23 September 2020

Government grants some relief for key farming industries with seasonal work visa expansion and additional border exceptions

Further temporary visa changes are being implemented, with the aim of mitigating seasonal labour shortages in agriculture, horticulture and viticulture resulting from the ongoing border closure.


The government’s priority remains with giving unemployed New Zealanders the opportunity to fill those vacancies where possible; however in recognition of the fact that these industries are not only particularly impacted by the border closure, but are also critical in supporting New Zealand’s economy and generating export earnings, further policy implementations have been announced to allow temporary visa holders to step into these roles and boost these sectors over the harvest season.


Those changes are as follows:


RSE visa holders to be allowed “re-entry” to RSE scheme

Workers who formerly held Recognised Seasonal Employer (RSE) Limited Visas but have since been stranded in New Zealand on flexible limited visas allowing them to work part-time in non-RSE work, will now be able to re-enter the RSE scheme and again work for RSE employers in the horticulture and viticulture industries with 30 hours per week average pay guaranteed.


Supplementary Seasonal Employment visas to be issued for Working Holiday Visa holders

Those in New Zealand on Working Holiday visas (WHVs) expiring between October 2020 and March 2021 will be automatically granted a Supplementary Seasonal Employment (SSE) visa from the end of their WHV, allowing them to remain in New Zealand until June 2021 and take up horticulture and viticulture roles for certain employers in certain regions, where there are not enough New Zealanders to do this work. This will impact an estimated 11,000 WHV holders. Visitor, student and work visa holders may also choose to apply for an SSE visa.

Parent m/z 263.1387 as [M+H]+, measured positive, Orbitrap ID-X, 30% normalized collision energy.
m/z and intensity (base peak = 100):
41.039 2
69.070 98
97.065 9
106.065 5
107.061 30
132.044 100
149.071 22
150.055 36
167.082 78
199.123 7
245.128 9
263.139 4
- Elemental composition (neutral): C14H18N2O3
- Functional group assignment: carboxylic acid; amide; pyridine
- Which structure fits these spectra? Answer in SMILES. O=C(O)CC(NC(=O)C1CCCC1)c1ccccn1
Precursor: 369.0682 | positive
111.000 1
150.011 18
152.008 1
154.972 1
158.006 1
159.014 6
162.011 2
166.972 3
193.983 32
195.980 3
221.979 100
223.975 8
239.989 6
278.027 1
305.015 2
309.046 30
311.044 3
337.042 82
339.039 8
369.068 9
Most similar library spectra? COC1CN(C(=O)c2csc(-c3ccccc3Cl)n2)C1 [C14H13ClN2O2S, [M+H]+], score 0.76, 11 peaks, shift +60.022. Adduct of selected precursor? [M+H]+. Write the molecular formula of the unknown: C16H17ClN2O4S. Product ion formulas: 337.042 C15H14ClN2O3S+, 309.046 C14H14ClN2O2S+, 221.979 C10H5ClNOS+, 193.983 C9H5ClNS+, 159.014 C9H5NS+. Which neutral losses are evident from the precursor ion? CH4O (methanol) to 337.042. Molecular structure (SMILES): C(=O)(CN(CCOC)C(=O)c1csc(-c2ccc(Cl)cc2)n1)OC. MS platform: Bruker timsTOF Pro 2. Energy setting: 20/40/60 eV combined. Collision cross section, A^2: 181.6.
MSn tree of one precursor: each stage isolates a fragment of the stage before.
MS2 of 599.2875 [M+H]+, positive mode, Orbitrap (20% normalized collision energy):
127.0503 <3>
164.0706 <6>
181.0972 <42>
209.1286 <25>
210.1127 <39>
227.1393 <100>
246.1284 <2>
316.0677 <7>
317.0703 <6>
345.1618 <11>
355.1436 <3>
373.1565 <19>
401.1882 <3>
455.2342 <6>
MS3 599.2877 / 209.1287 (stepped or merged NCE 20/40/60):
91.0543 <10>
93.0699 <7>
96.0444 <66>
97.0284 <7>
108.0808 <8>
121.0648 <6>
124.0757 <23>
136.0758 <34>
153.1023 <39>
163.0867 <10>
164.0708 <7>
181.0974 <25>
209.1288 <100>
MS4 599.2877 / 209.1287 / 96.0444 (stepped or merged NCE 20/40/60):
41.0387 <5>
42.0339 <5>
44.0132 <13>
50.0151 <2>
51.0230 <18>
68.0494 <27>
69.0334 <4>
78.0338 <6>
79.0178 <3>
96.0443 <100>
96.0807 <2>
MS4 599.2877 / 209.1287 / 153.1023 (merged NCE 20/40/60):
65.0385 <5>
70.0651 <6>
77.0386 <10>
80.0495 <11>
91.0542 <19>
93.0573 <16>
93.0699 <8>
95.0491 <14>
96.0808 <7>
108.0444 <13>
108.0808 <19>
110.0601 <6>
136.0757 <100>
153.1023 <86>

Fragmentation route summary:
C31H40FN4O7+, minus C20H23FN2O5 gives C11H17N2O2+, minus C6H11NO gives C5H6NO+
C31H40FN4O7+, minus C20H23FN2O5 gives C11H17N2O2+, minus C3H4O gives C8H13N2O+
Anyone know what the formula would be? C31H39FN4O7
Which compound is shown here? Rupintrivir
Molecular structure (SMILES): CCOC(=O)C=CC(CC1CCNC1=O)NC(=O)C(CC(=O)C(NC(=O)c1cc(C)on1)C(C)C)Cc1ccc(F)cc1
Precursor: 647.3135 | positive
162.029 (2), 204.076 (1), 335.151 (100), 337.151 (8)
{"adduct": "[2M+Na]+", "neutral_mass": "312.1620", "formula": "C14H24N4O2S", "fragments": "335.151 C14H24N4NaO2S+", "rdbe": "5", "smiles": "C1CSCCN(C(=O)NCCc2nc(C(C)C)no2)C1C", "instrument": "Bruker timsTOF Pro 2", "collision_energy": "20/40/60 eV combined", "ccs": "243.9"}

If it is established that there are not enough New Zealanders to carry out roles in the horticulture and viticulture industries, the expectation is that RSE employers will first prioritise RSE workers to fill these roles, before seeking to employ SSE visa holders.


Those who currently hold a WHV and do not wish to be automatically granted an SSE visa will need to either submit an application for a different category of visa as appropriate for their needs, or depart New Zealand before their current visa expires. If they do either of these then an SSE visa will not be granted.


More border exceptions for critical roles

Several class exceptions to the border closure have been established to address critical workforce gaps that cannot be filled by local labour alone. These will allow entry to New Zealand for up to:


  • 30 veterinarians for livestock and large animal care;
  • 570 deep sea fishing crew; and
  • 210 experienced agricultural and horticultural machine operators.


The government has indicated that advice will be sought from industry representatives in order to determine which applicants will be eligible for an exception, within the limited numbers allowed.


Other information about how to apply under these class exceptions, or the selection criteria that will be applied, has not yet been announced, but it is anticipated that the existing employer request form available through the INZ website will be expanded to include the above options.


It is important to note that INZ applies strict policy criteria when considering whether to grant border exceptions and requests should therefore focus on how those criteria are met, with supporting evidence. For assistance in drafting such requests, please contact us.